The Southern Cross Healthcare case has highlighted the need for an economic regulator to monitor the finances of larger private care providers, experts have said.
They said the care home provider’s business model of leasing back homes from landlords put at risk services for 31,000 residents.
Southern Cross has said that its rent bills have become unsustainable, given falls in revenue from councils, prompting fears that it will go into administration. These fears were heightened this week after Southern Cross said it would unilaterally cut rents to landlords by 30% from June to September.
Currently, no body oversees the financial structure of providers. The Health and Social Care Bill, as it stands, would give NHS regulator Monitor the power to license providers of NHS-funded care and support the continuity of services, should one become insolvent. However, this would not apply to social care.
Richard Humphries, senior fellow in social care at health think-tank the King’s Fund, said there was a case for a regulator to oversee larger care providers “where the consequences of market failure could be catastrophic”.
He added: “The problem with Southern Cross is the scale and the concentration of homes, particularly in the North East, which no single authority could manage so it underlines the need for a failure regime.”
However, he cautioned that regulation would need to be risk-based and proportionate otherwise it could endanger the many small providers.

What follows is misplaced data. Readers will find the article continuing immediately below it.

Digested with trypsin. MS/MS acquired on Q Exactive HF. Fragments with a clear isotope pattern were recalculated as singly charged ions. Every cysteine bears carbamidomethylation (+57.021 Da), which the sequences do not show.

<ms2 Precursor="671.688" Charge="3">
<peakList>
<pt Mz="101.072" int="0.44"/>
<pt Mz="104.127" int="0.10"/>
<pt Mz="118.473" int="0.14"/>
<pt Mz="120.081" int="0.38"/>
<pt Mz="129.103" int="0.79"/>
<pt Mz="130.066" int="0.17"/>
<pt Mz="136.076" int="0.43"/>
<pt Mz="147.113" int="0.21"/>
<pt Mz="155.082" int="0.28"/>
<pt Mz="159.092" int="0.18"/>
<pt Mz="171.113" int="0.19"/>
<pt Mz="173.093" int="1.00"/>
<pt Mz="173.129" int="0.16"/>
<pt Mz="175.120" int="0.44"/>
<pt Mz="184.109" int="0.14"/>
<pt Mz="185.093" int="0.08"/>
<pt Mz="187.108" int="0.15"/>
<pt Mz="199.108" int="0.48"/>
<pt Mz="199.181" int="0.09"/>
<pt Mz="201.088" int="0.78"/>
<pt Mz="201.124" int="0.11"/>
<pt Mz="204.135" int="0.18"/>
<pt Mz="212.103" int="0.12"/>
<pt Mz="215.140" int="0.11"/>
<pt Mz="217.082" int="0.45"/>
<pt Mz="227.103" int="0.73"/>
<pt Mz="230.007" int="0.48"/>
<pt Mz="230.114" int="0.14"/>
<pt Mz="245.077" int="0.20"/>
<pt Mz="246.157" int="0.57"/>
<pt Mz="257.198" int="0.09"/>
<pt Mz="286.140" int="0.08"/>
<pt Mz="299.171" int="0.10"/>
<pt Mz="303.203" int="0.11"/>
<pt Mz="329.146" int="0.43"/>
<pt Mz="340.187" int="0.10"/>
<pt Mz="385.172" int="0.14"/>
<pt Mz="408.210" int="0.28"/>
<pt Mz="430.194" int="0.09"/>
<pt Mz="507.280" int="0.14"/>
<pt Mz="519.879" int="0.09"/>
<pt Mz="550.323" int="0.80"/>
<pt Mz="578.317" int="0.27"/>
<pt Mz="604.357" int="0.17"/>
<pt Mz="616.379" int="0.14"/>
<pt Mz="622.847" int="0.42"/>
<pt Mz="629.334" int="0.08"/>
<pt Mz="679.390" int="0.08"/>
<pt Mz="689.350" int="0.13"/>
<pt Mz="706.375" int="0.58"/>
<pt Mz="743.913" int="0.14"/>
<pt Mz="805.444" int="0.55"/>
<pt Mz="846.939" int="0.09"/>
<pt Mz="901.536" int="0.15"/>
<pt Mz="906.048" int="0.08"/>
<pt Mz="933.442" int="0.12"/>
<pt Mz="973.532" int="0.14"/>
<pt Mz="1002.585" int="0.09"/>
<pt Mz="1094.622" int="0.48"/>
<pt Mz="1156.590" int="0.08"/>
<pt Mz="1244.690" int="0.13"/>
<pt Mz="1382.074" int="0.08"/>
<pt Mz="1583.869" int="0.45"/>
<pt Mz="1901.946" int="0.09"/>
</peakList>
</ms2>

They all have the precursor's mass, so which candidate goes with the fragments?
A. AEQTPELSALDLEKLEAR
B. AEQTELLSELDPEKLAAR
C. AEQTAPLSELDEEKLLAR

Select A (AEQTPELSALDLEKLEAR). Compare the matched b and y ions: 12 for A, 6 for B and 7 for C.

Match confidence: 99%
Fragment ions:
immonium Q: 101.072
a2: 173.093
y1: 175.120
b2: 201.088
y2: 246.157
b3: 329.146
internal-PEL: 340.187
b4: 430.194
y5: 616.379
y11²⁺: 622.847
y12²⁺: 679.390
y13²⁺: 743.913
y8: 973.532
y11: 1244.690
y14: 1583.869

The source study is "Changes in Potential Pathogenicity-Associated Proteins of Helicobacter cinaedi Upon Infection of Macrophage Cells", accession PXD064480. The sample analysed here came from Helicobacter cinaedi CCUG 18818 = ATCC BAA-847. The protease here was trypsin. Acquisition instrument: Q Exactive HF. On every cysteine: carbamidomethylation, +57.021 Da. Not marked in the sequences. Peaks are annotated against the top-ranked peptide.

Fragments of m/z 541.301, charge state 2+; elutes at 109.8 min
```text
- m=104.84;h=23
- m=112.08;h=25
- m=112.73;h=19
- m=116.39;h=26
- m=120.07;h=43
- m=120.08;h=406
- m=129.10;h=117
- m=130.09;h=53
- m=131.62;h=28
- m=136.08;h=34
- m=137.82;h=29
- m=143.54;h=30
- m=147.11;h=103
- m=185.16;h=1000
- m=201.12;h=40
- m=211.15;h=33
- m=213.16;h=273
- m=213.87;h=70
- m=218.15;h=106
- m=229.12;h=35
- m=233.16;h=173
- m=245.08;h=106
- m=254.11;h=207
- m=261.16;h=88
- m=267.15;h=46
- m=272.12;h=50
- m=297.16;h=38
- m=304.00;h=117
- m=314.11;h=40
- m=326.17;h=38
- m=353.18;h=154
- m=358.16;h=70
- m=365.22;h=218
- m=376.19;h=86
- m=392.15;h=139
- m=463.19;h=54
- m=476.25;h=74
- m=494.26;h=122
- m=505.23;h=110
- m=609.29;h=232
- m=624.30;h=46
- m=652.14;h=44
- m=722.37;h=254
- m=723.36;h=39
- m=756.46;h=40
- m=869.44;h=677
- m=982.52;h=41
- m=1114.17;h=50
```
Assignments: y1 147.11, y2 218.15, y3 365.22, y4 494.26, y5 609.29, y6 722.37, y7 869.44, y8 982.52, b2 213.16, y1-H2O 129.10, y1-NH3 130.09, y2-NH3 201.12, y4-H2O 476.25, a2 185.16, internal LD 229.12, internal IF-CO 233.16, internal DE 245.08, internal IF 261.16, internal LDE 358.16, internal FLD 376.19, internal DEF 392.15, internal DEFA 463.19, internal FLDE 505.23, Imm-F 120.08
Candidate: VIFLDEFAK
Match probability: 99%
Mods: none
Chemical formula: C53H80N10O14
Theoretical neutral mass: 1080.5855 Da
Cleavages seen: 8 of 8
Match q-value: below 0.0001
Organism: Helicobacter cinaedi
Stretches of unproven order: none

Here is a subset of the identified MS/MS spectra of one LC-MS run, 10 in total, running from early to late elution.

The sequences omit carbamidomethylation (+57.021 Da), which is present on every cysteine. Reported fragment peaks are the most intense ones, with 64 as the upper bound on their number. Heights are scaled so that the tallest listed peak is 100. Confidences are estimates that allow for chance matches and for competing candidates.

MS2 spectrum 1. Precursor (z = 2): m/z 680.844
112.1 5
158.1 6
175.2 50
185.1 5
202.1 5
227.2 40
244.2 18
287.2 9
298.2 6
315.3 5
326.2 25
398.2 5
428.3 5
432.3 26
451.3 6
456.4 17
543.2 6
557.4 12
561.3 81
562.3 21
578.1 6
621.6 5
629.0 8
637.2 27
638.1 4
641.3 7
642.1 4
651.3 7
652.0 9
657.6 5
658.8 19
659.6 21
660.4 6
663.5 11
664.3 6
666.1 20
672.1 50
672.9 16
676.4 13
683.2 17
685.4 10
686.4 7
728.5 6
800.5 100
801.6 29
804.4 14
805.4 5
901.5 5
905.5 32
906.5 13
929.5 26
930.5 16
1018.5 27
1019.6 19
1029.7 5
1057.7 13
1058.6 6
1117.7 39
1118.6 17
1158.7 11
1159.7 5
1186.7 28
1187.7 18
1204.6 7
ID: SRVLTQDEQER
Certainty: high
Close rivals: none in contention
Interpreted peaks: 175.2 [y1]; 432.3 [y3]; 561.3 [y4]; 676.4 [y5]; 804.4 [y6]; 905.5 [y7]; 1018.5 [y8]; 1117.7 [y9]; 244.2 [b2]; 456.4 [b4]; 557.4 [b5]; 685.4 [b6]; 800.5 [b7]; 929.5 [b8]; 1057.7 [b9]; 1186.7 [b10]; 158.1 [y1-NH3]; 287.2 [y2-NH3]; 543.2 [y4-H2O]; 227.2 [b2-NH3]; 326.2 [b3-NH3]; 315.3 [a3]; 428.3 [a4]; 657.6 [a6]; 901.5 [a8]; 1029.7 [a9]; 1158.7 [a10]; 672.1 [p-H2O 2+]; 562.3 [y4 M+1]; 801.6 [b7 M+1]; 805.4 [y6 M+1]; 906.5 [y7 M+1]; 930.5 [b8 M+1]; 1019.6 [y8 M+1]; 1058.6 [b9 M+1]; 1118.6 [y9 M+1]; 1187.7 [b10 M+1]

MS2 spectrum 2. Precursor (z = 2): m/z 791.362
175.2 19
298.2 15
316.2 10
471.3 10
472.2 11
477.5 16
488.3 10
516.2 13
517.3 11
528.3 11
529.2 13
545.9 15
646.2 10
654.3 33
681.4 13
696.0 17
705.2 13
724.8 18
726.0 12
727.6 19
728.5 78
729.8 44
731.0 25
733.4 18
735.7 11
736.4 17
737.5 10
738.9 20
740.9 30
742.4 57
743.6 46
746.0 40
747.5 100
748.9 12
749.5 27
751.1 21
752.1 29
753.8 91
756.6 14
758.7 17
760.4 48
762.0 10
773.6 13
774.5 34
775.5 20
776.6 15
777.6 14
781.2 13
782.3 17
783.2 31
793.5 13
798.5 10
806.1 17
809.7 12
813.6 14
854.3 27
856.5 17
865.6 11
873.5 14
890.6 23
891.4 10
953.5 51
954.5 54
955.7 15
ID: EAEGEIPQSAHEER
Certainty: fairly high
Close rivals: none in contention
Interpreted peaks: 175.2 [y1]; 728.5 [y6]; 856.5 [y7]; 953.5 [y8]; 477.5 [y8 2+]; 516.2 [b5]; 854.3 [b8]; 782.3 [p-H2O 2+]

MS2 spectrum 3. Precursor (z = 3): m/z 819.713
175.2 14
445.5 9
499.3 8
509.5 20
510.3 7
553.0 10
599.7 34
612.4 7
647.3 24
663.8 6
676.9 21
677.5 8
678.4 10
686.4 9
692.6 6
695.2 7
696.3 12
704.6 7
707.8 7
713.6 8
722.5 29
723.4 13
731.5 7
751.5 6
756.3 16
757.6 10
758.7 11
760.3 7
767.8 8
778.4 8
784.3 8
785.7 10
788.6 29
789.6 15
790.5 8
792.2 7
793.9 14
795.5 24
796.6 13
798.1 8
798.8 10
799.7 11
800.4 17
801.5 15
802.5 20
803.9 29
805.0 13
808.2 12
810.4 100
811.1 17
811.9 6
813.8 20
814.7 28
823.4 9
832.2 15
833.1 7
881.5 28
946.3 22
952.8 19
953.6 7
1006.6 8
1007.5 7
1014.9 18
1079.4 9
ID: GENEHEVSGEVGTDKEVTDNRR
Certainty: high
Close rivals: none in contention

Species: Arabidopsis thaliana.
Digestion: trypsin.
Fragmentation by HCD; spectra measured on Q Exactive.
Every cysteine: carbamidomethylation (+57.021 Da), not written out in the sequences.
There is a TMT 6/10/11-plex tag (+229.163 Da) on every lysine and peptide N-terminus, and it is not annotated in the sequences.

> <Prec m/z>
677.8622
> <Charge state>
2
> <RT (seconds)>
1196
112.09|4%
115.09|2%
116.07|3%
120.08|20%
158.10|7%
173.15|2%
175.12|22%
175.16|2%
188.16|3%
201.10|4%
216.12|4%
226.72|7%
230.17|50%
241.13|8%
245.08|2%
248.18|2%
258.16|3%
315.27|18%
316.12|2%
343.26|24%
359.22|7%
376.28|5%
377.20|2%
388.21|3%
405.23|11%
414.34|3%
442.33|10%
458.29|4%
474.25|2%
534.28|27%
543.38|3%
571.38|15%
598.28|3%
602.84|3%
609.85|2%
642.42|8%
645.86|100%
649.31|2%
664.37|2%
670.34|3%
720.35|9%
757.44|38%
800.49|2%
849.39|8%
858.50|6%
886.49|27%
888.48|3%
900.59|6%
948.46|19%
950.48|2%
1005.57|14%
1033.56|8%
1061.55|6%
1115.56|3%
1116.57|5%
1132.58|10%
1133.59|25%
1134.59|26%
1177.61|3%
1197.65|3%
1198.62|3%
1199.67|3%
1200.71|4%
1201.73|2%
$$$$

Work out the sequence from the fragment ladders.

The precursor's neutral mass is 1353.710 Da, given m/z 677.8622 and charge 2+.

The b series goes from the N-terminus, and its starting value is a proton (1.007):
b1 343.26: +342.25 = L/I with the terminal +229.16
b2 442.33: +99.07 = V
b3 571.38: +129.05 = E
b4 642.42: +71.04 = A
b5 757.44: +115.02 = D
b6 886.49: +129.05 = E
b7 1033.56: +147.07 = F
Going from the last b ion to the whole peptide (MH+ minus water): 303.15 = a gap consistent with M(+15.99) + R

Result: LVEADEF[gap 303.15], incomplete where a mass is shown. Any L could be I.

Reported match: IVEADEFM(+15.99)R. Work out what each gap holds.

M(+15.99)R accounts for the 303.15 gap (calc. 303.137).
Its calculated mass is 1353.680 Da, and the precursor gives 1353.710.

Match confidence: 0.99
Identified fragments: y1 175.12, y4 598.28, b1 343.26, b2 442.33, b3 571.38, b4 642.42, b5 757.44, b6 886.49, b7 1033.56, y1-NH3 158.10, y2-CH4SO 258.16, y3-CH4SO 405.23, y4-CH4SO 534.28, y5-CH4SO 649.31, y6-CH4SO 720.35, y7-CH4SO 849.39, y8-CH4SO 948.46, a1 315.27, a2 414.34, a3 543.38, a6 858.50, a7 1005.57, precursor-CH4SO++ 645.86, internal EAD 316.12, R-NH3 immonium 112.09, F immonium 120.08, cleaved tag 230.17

Humphries’ call was backed by Counsel and Care deputy chief executive Caroline Bernard and English Community Care Association boss Martin Green.
“Reform of the social care system needs to look at sustainability across the piece, and that includes care homes too,” said Bernard.
Shadow care services minister Emily Thornberry said Labour had mooted the need for an economic regulator for social care when the Health and Social Care Bill was progressing through committee before its delay, but this was ignored by the government.
She demanded that the government make a parliamentary statement on Southern Cross: “They are avoiding parliament at a time like this with 31,000 of the most vulnerable people who are facing an uncertain future. We should be hearing from the [care services] minister [Paul Burstow] that they are the government’s priority and that they will receive continuity of care.”
Yesterday, Burstow insisted the government’s number one concern was the welfare of the provider’s residents and it was “fully engaged with Southern Cross”, but said it was not for ministers to intervene.
“It is for Southern Cross, its landlords and those with a stake in the business to put in place a plan to put the company on a firm footing. That is what they are doing,” he said.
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